Journalist Everett True became friends with Kurt Cobain through his dedication to the grunge scene while working at Melody Maker. He is responsible for bringing together Kurt and Courtney Love. He is also the man who pushed Kurt on stage (in a wheelchair) at Reading Festival in 1992. Here, he bursts five bubbles of Nirvana legend from that historic day…
1. His band didn’t know what was going on when Kurt turned up on stage in the wheelchair
This one is patently not true.
Aside from anything else, Krist Novoselic introduced Nirvana that evening as I appeared on the edge of the stage with the wheelchair, “…he’ll pull through. With the help of his friends and his family, he’ll pull through”. The whole stunt had been planned the previous night as a burn on those who’d been gossiping about Kurt and his wife, who’d just given birth to Frances Bean: Kurt’s in hospital, Kurt’s been arrested, Kurt’s OD’d, Courtney’s OD’d, the baby’s been born deformed… Admittedly, the rumours had been fuelled by the weird-ass paranoia that had lingered around the eerily quiet backstage all day, the fact Nirvana were late to show up – despite the fact Sunday at Reading 1992 was ‘Grunge Day’, bands that played included Mudhoney, L7, ABBA tribute band Bjorn Again and Nick Cave And The Bad Seeds.
But, from where I sat, slumped against a wall in Nirvana’s tiny backstage trailer, swigging from a bottle of vodka and fervently wishing there was something else to eat aside from M&Ms and the curling, stiffening slices of processed ham and cheese, it all seemed like a grand jape. “Where’s the wheelchair? Where’s the wheelchair?” came the cries. What wheelchair? “Oh, it’s meant to be a joke on the stuff journalists have been writing about me,” Kurt explained patiently to his drunken English buddy. “The idea is I’m going to pretend to be ill, straight from hospital. Look, I’ve got some overalls somewhere and some hair extensions so I look more like Courtney…”
Oh, in that case, why don’t I push the wheelchair on stage? It’ll be way funnier. You can’t do it if you’re supposed to be ill. And you can wear this blonde wig that my sister sent me. It’ll be much funnier. No one could think of a good enough reason to stop me.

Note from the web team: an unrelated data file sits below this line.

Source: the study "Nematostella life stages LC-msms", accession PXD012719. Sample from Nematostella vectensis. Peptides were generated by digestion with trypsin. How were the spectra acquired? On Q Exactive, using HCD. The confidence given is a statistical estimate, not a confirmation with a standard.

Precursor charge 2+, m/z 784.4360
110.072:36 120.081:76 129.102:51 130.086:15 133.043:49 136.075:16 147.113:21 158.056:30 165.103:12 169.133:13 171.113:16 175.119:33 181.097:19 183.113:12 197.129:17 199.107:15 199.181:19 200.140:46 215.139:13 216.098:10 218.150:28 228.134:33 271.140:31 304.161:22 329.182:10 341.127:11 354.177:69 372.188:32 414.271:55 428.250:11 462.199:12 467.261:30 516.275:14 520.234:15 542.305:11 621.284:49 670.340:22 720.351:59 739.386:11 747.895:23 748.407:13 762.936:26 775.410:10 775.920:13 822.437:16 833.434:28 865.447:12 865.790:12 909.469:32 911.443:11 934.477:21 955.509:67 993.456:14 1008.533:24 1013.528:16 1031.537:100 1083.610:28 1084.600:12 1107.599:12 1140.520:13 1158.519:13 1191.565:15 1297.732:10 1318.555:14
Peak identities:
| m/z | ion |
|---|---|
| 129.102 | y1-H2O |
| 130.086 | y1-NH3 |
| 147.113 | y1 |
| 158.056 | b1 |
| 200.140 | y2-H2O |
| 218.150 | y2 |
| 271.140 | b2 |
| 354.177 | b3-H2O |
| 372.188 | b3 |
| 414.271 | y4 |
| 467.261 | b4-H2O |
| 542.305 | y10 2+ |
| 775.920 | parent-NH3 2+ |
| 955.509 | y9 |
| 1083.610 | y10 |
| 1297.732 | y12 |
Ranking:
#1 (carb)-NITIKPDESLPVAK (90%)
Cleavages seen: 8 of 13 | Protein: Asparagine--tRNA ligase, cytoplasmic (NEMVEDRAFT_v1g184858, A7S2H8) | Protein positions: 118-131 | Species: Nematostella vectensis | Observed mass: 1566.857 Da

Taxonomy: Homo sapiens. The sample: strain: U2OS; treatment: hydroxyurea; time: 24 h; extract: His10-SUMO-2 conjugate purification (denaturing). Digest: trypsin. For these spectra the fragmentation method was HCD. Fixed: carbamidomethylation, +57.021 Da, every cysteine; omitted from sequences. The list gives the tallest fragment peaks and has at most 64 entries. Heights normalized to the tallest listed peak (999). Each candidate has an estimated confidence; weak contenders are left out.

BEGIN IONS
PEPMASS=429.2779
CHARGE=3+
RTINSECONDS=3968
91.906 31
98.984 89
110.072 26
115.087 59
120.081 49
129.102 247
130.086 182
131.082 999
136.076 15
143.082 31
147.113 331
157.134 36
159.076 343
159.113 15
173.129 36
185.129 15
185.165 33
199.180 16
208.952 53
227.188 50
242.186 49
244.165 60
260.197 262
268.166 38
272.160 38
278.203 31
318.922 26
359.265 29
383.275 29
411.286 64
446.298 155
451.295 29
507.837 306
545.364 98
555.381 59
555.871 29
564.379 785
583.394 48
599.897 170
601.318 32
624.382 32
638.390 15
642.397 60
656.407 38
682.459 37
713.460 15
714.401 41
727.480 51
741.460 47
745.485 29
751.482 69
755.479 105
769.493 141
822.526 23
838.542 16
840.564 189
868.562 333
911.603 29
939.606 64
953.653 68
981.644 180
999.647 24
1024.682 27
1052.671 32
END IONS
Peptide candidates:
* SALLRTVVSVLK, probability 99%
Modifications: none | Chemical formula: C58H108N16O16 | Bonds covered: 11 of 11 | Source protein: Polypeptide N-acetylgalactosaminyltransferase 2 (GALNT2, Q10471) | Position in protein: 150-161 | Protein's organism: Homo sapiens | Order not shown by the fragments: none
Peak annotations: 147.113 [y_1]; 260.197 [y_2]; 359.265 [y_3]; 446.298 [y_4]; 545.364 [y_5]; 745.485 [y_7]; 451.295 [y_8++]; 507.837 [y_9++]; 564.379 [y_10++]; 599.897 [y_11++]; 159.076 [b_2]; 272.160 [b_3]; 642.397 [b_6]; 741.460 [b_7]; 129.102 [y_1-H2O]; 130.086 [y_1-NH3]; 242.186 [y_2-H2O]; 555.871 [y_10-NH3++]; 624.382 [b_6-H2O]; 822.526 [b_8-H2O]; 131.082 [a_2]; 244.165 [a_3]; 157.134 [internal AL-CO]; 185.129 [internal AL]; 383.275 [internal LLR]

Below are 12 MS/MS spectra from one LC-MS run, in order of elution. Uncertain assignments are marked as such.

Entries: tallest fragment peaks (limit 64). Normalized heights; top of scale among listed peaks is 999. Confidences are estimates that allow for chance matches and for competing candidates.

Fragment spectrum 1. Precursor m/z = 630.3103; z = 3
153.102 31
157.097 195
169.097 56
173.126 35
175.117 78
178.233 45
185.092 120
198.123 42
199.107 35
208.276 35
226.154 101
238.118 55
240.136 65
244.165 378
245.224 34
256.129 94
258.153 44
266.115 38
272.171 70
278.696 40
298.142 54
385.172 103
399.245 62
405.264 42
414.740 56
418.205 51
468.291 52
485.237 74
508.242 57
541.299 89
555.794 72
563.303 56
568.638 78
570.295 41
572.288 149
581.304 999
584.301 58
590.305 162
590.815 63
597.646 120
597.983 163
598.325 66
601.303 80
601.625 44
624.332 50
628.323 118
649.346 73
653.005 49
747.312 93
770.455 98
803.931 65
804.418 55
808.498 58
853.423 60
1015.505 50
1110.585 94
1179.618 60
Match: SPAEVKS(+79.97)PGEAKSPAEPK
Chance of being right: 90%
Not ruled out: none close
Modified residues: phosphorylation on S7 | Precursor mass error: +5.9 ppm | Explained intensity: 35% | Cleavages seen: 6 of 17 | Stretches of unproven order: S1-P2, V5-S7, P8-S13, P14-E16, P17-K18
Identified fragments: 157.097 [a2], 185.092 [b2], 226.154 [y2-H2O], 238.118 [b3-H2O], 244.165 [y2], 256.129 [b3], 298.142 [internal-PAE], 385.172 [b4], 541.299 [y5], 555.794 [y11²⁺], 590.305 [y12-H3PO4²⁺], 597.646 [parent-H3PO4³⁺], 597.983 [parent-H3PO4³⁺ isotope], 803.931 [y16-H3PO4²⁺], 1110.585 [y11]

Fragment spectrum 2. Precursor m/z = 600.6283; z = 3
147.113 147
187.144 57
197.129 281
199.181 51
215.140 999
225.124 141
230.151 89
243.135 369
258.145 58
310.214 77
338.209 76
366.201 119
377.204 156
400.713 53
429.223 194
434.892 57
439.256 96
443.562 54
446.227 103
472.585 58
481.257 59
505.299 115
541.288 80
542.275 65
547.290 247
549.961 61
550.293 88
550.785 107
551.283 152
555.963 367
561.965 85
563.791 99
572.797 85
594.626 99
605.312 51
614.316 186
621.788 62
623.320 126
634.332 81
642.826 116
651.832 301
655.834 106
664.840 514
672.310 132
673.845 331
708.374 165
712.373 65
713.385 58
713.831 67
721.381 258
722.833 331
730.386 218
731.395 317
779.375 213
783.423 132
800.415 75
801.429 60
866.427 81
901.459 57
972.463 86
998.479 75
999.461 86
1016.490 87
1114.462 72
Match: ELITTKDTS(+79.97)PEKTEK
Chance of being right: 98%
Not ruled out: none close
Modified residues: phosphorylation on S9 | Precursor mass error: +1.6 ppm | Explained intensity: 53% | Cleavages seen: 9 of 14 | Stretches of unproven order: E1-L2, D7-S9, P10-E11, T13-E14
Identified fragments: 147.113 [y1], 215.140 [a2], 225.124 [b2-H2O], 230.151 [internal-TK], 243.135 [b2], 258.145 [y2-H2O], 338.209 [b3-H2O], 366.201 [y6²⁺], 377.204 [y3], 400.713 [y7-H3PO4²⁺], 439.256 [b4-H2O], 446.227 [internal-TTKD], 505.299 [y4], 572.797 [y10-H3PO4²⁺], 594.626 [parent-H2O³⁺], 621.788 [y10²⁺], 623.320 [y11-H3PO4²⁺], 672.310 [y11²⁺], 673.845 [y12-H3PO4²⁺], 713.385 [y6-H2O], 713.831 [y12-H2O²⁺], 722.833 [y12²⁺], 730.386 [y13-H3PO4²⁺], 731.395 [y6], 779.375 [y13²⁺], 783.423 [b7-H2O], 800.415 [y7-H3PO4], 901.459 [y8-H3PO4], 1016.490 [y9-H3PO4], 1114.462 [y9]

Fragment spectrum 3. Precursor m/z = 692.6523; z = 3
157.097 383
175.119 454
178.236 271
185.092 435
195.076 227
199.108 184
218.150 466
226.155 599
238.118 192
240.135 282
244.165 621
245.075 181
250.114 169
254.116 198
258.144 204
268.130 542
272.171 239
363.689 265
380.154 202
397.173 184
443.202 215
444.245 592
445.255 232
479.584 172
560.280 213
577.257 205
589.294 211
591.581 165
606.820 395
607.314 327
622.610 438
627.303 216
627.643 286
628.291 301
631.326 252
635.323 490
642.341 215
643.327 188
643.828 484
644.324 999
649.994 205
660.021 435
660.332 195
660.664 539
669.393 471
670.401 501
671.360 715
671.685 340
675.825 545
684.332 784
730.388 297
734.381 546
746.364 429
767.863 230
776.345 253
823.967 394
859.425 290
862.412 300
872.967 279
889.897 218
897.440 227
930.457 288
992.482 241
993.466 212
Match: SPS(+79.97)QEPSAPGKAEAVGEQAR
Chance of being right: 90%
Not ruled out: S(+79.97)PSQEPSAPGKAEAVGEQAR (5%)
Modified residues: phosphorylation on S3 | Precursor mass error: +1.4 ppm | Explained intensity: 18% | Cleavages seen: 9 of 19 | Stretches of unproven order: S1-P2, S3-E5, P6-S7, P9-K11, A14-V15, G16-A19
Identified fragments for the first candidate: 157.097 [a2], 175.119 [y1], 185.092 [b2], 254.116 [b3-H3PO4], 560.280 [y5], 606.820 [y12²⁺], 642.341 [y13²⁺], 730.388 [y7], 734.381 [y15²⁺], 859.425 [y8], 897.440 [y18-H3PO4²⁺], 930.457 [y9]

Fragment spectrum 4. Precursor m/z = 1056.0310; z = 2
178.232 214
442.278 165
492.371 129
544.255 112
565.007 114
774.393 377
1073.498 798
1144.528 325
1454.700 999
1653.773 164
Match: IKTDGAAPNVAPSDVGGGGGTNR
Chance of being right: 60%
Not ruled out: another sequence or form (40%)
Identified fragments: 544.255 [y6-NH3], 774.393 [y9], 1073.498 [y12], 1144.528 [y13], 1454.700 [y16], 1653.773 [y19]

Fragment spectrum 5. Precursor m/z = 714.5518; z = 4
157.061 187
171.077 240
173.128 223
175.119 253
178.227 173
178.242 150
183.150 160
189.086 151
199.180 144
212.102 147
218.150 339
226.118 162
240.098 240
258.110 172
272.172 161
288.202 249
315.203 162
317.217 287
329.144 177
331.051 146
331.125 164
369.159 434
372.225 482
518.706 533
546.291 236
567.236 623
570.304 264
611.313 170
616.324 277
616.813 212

2. You can see anything on stage at Reading
That’s not true, not at all – at least, certainly not at night. All I can remember – and it’s not much: alcohol and hedonism will do that to a man – is the lights.
The lights, and pushing Kurt around in the wheelchair beforehand, chasing the girls from L7 in ever-increasing circles, oblivious to the amount of damage I could cause if I lost control. The lights, and the clamorous noise that became an overwhelming din as the curtains were pulled back; the noise, and the steam rising from sixty thousand expectant bodies, and the lights, and the fact I didn’t know what the fuck was going on. I really didn’t. At some point while I was pushing him towards his microphone, the singer reached up and grappled me. “Oh great,” I thought in my intoxicated state. “Kurt wants to have a mock-fight on stage like we used to in the old days.” So I reached down and began to pretend to punch him. “No, you asshole,” Kurt fiercely whispered. “You’re pushing me to the wrong microphone.” Oh. Fuck.
3. Reading is a friendly haven, a home from home Uh-huh.
No way. You know why I had that blonde wig in my possession, why my sister sent it to me the previous week? That’s cos she knew I’d been threatened several times at the previous year’s festival, by punters – including a pair with knives. So she sent it to me as a disguise. I wore it on the Saturday, dancing to Teenage Fanclub in the rain, and everyone was like, “Why’s Everett True wearing a wig, dancing to Teenage Fanclub in the rain?”
The week after Reading, Melody Maker ran a competition on the gossip pages, announcing “Win the wig that Kurt Cobain wore at Reading”. No one believed us. We didn’t have a single entry. So we ran it again, printing stupid photos of me wearing it alongside grunge ‘celebrities’ such as Mark Arm and Eugene Kelly: this time round, we got a ton of erudite, urbane and generally kick-ass entries.
Only problem was, I’d lost the wig!
4. No one used mobile phones back in 1992
Not true either.
How else do you think Kurt managed to famously get the crowd to chant “Courtney, we love you” halfway through Nirvana’s final UK appearance? It’s just that they were the size of a small house back then. “I remember Kurt calling Courtney on the cell phone from on stage,” said L7 bassist Jennifer Finch. “I’d never seen a cell phone before. Yes, there were all these people yelling, yet I was just sitting there, transfixed on this cell phone.”
5. Nirvana weren’t aware of the influences on their songs
Nope. Not at all. No way.
For example, how about their early song “Aero-Zeppelin”… part Aerosmith and part Led Zeppelin? Want further proof? Have a look at the DVD of their Reading Festival performance: twelve songs in, the band deliberately cocked up the intro to ‘Smells Like Teen Spirit’ as Dave Grohl bellowed out the words to Boston’s ‘More Than A Feeling’. They knew all right.
6. Nirvana’s final UK performance was also one of their greatest
Oh okay. This one is just about right.
Words by Everett True
Read more of Clash Magazine’s celebration of the 20th anniversary of Nirvana’s ‘Bleach’.